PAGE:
Please also remember that sometimes videos are working on a temporary concept that cannot be fully understood just from watching that one snippet. A person would need to have had all the years of pedagogy training to completely comprehend what the video is reminding them of. Just as one can't learn the alphabet by starting in the middle, nor can one learn ballet from videos. :(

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Claude_Catastrophique

If you want to, I can give you the link of the video (I think I would find it again). Tangerinetwist, what you said about second position makes sense to me. So I will tell my teacher that I will take my leg more to the side as she asked me to do. I guess I did not feel the muscles working when I took it so much forward because it is not my full turnout. I just tried the first-position-on-step-thing with my normal turnout and there I am coming closer to drawing a line with my foot into the direction my big toe pointes to.

 

But let me add another question: What about fifth position? I have not talked with my therapist about that one. For me it would be more third position (not allowed to make fifth at all, I was told to place my heel to the joint of the big toe instead of heel to toe). Is it right that again the big toe of the supporting leg defines where the leg goes?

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For battement tendu to the side from 5th position-- as far as I know, the working foot slides from 5th to 1st and then the tendu movement continues from there.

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Claude_Catastrophique

Are you sure that this is right if you do not stand heel to toe? I mean, with my poor turnout I would have to create an angle in the middle of the movment to be able to come through first.

 

Oh wait, do you mean when the you tendue the back leg out?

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It was my understanding that this applied whether the leg was coming from 5th front or back, but perhaps when one has very limited turnout that is not the case...perhaps another teacher could clarify.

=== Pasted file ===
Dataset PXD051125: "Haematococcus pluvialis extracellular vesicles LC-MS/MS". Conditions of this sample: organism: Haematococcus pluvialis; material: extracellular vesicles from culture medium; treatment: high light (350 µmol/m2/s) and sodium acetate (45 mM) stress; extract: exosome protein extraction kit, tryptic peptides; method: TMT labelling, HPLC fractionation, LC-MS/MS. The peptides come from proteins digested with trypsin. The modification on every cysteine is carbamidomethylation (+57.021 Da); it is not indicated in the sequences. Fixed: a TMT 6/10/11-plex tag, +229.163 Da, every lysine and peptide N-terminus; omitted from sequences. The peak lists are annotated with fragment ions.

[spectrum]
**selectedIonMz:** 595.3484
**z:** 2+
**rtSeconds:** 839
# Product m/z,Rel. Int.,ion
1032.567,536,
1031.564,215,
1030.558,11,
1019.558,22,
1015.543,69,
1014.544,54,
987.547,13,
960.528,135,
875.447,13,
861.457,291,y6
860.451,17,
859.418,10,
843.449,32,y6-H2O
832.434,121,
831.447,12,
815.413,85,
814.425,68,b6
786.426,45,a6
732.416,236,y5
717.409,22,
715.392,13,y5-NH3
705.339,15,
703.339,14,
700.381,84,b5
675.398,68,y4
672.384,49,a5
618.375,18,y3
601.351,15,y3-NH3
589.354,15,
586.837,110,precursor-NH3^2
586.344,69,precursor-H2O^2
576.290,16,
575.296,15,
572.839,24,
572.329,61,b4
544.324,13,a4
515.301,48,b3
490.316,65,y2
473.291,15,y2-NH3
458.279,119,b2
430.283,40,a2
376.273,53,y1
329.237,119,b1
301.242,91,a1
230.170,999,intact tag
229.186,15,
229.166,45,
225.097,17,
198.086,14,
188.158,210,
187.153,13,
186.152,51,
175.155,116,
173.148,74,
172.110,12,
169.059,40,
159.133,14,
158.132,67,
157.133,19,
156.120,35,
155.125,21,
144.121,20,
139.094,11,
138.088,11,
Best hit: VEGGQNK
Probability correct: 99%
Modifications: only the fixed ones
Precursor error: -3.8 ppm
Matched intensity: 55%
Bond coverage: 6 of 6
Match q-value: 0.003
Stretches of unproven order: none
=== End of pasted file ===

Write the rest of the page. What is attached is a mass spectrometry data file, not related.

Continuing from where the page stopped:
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Hans, for a student with limited turnout, I would think of it this way -- the foot might not go to first exactly, but moves out sideways in a way such that if the student did have perfect turnout, they would hit fifth.

 

There main important issue here: moving SIDEWAYS. This might not be exact side depending on your method, but if you keep you toe on the same horizontal plane (which is the goal of Hans' method, in some ways), your leg is moving out to the side.

 

 

If you move your leg out so that you are following the trajectory of your heel to toe -- you end up in a position between devant and seconde. It may look okay from the front, but put that in ecarte? Heaven forbid doing that in a high ecarte devant (holy unfortunate view for the audience!). Too often I feel like students move their leg forward to get it higher, losing alignment, turn out (in within the socket -- i.e., heel dropping backwards), and losing the all-important geometry in ballet.

 

Directionality is important also because of... DIRECTION! :lol: If you move that leg forward, for example, what happens in petite allegro? Can you imagine the movement trajectory of glissades, for example? And what if there are a corps of people, needing to move the same way or pass others?

 

Obviously, those who are injured or who have physiological issues should follow their doctor's advice. But I'm really against sacrificing line any way in class, unless it's a adv-intermediate or advanced class that occasionally incorporates different stylistic/performance aspects... (and I'm not close to being as much of a purist as Hans is!)

 

Here's one interesting old thread -- especially from post 20 down. There's another thread, I believe on grand battement seconde? I can't find it.

 

http://dancers.invisionzone.com/index.php?...=28015&st=0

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Serendipity

But, Ami, what if by moving directly side, the student ends up sacrificing alignment? I mean in my case, the hip goes up and really creates an uglier picture with the leg partially turned in and the hip higher than it should be -even when the leg is low but directly side?

 

A pretty body can make the leg look just as pretty if it's turned out, in my view. Directly side isn't possible for those with poorer turnout, unless we sacrifice the beauty of the body, I believe.